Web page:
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Dec 8, 10:17 AM EST

On historic trip, Turkey's Erdogan meets Muslims in Greece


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KOMOTINI, Greece (AP) -- Turkish President Recep Tayyip Erdogan met with members of Greece's Muslim minority on Friday, ending a landmark visit to Greece that sharply divided opinion in the country and saw tensions in relations resurface.

Erdogan attended prayers at the Kirmahalle Cammi mosque in the northeastern town of Komotini, where he was greeted by several thousand supporters chanting his name. He spoke to the crowd outside a Turkish-language school.

"There are close to 150,000 of our kinsmen. Our kinsmen. You are a bridge between Turkey and Greece. That's how we see you," he said.

Officials in Athens had hoped Erdogan's visit could help ease the strains between Turkey and European countries, but in public statements, Erdogan and Greek officials raised longstanding grievances.

"The Greek government undertook a bold initiative to invite the Turkish president to Athens," government spokesman Dimitris Tzanakopoulos told Cypriot television.

A frank exchange of views, he said, would ultimately help improve relations between the two often uneasy neighbors.

"It is the first visit by a Turkish president in 65 years, and there was obviously a lot of attention ... Given the importance of this visit, I think things went very well," he said.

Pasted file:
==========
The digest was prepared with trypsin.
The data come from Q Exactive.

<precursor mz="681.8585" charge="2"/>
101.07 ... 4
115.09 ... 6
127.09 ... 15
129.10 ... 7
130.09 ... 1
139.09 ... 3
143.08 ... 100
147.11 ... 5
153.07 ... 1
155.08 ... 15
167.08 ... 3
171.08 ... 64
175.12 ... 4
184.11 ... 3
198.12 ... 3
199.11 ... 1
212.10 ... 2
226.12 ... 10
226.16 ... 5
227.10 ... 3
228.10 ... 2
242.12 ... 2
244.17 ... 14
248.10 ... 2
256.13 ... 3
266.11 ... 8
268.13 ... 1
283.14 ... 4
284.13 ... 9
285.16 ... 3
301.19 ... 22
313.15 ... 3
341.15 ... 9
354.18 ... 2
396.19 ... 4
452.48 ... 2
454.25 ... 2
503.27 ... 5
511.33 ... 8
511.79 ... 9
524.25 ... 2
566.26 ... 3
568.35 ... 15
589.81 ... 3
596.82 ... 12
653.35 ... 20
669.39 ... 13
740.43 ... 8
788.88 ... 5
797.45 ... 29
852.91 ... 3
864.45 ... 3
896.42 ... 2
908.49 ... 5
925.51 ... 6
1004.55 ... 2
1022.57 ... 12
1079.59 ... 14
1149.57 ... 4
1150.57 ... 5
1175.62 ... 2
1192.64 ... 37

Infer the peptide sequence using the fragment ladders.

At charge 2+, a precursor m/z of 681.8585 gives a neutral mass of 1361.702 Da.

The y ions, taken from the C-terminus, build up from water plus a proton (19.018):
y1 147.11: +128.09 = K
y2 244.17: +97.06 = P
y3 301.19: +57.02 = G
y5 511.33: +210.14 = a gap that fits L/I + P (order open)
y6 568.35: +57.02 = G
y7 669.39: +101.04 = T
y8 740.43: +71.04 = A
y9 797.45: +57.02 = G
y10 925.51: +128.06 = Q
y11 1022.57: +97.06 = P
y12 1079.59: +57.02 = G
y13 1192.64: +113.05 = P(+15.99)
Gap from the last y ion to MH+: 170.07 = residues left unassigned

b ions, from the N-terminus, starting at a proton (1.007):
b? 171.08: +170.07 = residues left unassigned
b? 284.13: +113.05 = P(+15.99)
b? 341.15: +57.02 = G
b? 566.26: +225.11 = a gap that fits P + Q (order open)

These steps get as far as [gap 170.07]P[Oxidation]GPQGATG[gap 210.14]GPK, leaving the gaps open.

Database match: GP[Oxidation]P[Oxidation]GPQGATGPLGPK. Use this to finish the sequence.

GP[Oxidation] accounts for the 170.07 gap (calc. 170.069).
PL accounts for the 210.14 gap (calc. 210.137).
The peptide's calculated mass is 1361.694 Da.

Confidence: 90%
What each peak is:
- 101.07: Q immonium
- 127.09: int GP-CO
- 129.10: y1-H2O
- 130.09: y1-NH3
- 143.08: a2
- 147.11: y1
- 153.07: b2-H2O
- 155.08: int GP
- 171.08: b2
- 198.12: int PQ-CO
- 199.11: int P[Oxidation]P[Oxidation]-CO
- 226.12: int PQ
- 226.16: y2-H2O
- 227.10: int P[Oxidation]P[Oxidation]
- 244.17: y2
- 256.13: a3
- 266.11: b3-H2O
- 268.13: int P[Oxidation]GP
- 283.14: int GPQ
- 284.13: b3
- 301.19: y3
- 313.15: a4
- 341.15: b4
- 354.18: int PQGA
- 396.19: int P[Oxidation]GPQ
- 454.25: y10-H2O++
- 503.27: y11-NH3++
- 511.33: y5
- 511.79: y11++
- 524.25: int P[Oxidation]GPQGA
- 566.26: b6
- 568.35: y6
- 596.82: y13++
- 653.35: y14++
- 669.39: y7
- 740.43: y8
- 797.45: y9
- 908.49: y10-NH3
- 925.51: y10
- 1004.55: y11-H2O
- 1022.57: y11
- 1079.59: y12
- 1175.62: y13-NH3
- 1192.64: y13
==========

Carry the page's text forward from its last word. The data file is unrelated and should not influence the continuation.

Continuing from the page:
Greek opposition parties called the two-day visit a fiasco that had handed Erdogan a platform to attack Greek policy.

The two NATO allies have come to the brink of war several times during the last four decades over disputed boundaries in the Aegean Sea and the war-divided island of Cyprus.

On Friday, Erdogan walked through Komotini handing out toys to children and greeting supporters. He also met two Muslim clerics who are not officially recognized by the state.

Security was tight in the town ahead of the visit, with roads blocked off, a heavy police presence and a police helicopter circling overhead.

Erdogan earlier rattled his hosts in Athens by saying the 1923 treaty that set the borders of modern Turkey and outlined the status of minorities - the Muslim minority in Greece and the Greek minority in Turkey - should be "updated." The two sides went on to verbally spar in live televised appearances over several issues.

He later insisted his remarks were not made in reference to Greek borders.

The status of the minorities has frequently been a source of tension in Greek-Turkish relations. Greece recognizes the roughly 130,000-150,000-strong Muslim community as a religious minority, most of them Turkish-speaking.

"What the minority expects from Mr. Erdogan's visit to Greece, to Athens and to Komotini is a new beginning in Greek-Turkish relations that will have a positive impact on the problems of the minority," said Ozan Ahmetoglou of the Peace and Friendship minority party.

Still, about 100 anti-Erdogan protesters gathered a mile away in the town's square.

"Erdogan is undesirable in (Komotini), and we express the public sentiment of the region's residents," said Kostas Karaiskos, a representative of local anti-Erdogan groups.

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Suzan Fraser in Ankara, Turkey, Elena Becatoros and Derek Gatopoulos in Athens, Greece, contributed.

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